mug and jug

A few words about some of my pots

I like the finished pot to retain the feel of the clay from which it was made. And I like the combination of conscious design and randomness, to which the art of making pots lends itself. The random effect (although controlled to some extent by me) is obtained by the movement of dipping the pot at leather-hard stage in the bucket of white slip (liquid clay). The "seascape" design of the mugs and jugs particularly is a result of this movement. I aim for the red colour of the clay to partially show through the white slip.


The Clay

I use red earthenware clay which comes from the traditional pottery town of Stoke on Trent. There is a massive seam of this red clay stretching from Wales to Staffordshire. This clay is so close to the surface that many years ago the farmers used to make their own butter pots - just pinch pots that were wood fired in the ground - in order to take their butter to market. It is still dug from two quarries in Newcastle-under-Lyme and Longton.


dragonfly mug



The painting on my pots is done with Chinese brushes. Most of my inspiration is from the natural world, sometimes creatures such as butterflies and dragonflies, sometimes the details of natural patterns and forms, not necessarily realistic.



The colours I use come from copper and iron oxides, and cobalt carbonate. People very often comment favourably on my colour palette. I'm sure this is because these earth colours are subtle and gentle. I blend these three colours which gives both unity and variety to the pots. I also use a tiny bit of Persian turquoise for the centre of bowls.

turquoise centred bowl



I make all kinds of bowls - pasta bowls, side salad bowls, dessert bowls, soup bowls and larger fruit and salad bowls. Also very tiny bowls which I gather from my customers serve a multitude of uses - earring holders, ring holders while washing up is being done, oil, salt, essential oils for aromatherapists... They are also being used in a church to hold special communion wafers for people with gluten allergy.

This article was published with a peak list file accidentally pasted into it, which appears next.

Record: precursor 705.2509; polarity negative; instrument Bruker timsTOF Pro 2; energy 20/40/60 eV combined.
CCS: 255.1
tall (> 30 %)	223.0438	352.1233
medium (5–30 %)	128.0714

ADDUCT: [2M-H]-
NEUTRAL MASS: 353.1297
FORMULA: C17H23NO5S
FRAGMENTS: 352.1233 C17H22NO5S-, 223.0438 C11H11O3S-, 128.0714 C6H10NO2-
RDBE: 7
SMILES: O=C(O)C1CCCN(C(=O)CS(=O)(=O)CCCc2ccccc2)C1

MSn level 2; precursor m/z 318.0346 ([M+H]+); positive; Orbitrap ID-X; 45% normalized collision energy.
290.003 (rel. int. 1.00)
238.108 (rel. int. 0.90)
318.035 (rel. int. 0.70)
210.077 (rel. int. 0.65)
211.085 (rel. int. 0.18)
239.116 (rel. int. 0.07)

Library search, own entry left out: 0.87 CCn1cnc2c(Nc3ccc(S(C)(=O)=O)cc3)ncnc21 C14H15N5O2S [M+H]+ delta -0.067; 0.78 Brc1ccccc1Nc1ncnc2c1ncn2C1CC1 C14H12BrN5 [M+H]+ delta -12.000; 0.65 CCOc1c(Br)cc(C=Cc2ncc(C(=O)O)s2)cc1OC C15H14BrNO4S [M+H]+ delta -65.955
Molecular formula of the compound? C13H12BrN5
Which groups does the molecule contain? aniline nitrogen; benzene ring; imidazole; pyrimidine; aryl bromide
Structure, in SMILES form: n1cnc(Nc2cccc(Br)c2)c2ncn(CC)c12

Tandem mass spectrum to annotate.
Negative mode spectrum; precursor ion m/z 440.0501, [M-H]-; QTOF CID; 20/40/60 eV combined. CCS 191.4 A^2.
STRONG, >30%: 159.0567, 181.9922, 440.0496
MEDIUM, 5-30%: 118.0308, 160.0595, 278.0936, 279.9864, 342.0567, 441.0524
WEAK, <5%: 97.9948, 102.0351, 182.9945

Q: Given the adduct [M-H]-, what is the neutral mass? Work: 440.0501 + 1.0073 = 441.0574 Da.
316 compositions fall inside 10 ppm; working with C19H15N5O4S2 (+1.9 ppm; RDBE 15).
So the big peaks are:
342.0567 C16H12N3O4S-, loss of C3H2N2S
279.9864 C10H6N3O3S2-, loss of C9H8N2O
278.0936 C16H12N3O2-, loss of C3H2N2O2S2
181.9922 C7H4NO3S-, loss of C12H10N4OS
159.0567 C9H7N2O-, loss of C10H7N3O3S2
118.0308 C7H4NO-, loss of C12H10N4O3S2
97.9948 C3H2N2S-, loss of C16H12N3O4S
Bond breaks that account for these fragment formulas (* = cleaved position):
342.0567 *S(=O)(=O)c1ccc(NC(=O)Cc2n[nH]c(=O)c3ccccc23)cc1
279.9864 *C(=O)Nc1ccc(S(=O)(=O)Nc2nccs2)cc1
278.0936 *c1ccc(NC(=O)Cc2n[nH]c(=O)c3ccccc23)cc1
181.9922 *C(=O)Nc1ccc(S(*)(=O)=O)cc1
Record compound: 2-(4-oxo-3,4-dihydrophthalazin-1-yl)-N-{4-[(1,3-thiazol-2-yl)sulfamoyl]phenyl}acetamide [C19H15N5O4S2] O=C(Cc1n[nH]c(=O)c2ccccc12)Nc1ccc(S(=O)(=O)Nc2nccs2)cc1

bowls pasta bowl with lizards



The lizard design: the inspiration for this came while I was on holiday on a very small and dry Greek island. Sitting by a tiny natural pool in the mountains I watched as many lizards darted out from the rocks and bushes to drink at the pool.

Olive dishes

I make double and triple olive dishes. The triple ones are actually made from four little bowls, one of which is cut up when still wet to form the curved handle.

triple olive dish


porte cuillere with dried herbs



As the name suggests, this is an idea from French pottery. It means literally, spoon carrier, designed for the kitchen wall to hold all those wooden spoons and other utensils. Also useful for dried herbs. It can also hold water. Some customers have used them as toothbrush holders in the bathroom. Not for outdoor use.

Wall-hanging planters

These are designed for outdoor or conservatory use. They have a drainage hole so are suitable for direct planting. They are frostproof (although this is not an absolute guarantee) because firstly they are high-fired (1125 degrees centigrade) and secondly are glazed all round which prevents water from entering the clay body. (It is the expansion of water in the clay when it freezes that can cause pots to crack in freezing conditions.)


Coil pots

I also love making pots by the coiling method - the oldest method of creating pots. I use thick coils and build the pots up bit by bit with a mixture of coiling and pinching and scraping. This method is very slow (compared to throwing on the wheel) and the finished pots have a very different feel to them.

coiled pots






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